New techniques to advance '4D printing'

Scientists in Australia have said they are starting to develop techniques for 4D printing after having devised an autonomous valve.

Just as we’ve become accustomed with the process of 3D printing and its uses, researchers at the ARC Centre for Electromaterials Science (ACES) at the University of Wollongong in Australia have started to develop 3D printed materials that morph into new structures, under the influence of external stimuli such as water or heat.

ACES Professor Marc in het Panhuis told the BBC Today programme: “4D printing is a process, so there are no 4D printers. We use 3D printers to print 3D objects, which then transform into a different shape; very similar to what a child’s Transformer toy does.”

While in 3D printing a structure is built layer by layer, researchers envisage these new types of materials as able to transform themselves from one shape into another, in line with the fourth dimension – changing shape over time.

Panhuis’ team printed an autonomous valve, which can open and close itself without any help. They used a 3D printer where four materials were printed simultaneously that made the valve operational from the moment the printer finished, with no assembly required.

The materials, he said, possessed actuators that are activated solely by water. “So it's an autonomous valve, there's no input necessary other than water; it closes itself when it detects hot water.”

Although at this point efforts to define what 4D printing is are tentative, a handful of initiatives suggest that 4D printing takes smart materials form a 3D printer that can then assemble themselves. Another scientist who advocates shape shifting is Skylar Tibbits, a researcher in MIT’s architecture department.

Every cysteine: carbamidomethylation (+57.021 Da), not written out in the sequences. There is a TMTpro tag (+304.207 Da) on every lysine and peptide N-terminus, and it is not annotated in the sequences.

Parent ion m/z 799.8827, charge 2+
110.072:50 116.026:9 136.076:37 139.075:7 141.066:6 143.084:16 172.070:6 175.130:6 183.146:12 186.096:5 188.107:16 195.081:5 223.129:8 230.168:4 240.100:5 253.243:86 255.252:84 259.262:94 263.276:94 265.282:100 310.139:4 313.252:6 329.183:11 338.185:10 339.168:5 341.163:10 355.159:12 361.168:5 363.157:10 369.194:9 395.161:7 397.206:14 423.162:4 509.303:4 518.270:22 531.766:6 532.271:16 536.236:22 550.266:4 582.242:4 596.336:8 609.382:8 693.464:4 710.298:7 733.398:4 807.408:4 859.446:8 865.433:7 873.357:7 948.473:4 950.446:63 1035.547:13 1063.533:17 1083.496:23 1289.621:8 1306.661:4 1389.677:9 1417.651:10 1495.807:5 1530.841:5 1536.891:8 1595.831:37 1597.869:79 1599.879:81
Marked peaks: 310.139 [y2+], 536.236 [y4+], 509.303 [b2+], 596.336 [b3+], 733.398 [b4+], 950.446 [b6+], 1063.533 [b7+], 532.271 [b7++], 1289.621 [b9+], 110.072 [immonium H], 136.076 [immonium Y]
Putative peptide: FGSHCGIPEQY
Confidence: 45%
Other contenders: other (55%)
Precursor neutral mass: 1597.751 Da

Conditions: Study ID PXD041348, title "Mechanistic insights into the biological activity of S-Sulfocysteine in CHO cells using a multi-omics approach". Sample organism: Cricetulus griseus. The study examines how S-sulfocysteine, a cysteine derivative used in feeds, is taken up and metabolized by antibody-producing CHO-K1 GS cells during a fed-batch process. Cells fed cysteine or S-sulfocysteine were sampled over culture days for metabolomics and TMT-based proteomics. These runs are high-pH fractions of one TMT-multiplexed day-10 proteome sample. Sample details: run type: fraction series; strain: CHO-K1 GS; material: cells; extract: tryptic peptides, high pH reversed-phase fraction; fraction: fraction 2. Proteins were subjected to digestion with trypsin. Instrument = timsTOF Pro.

The potential uses for 4D printing are extensive from extreme condition architecture to adaptive infrastructure such as pipes that expand and contract depending on water volume.

However, Panhuis hopes to take it further by developing 3D-printed materials to produce edible electronics that once in the body they unfold, perform a function and then disappear and biodegrade.

“You would sallow the capsule that would be made of something like gelatine; once the gelatine dissolves in your stomach a battery would start operating, without you having to do anything to it.

“That would activate a sensor and register everything that happens in your stomach, for instance. Once that function is done, it can disappear again.”

The ACES Chief Investigator said the ACES group was the first to combine printing a 4D device with four different cartridges simultaneously, while using tough gels with the incorporated actuating materials.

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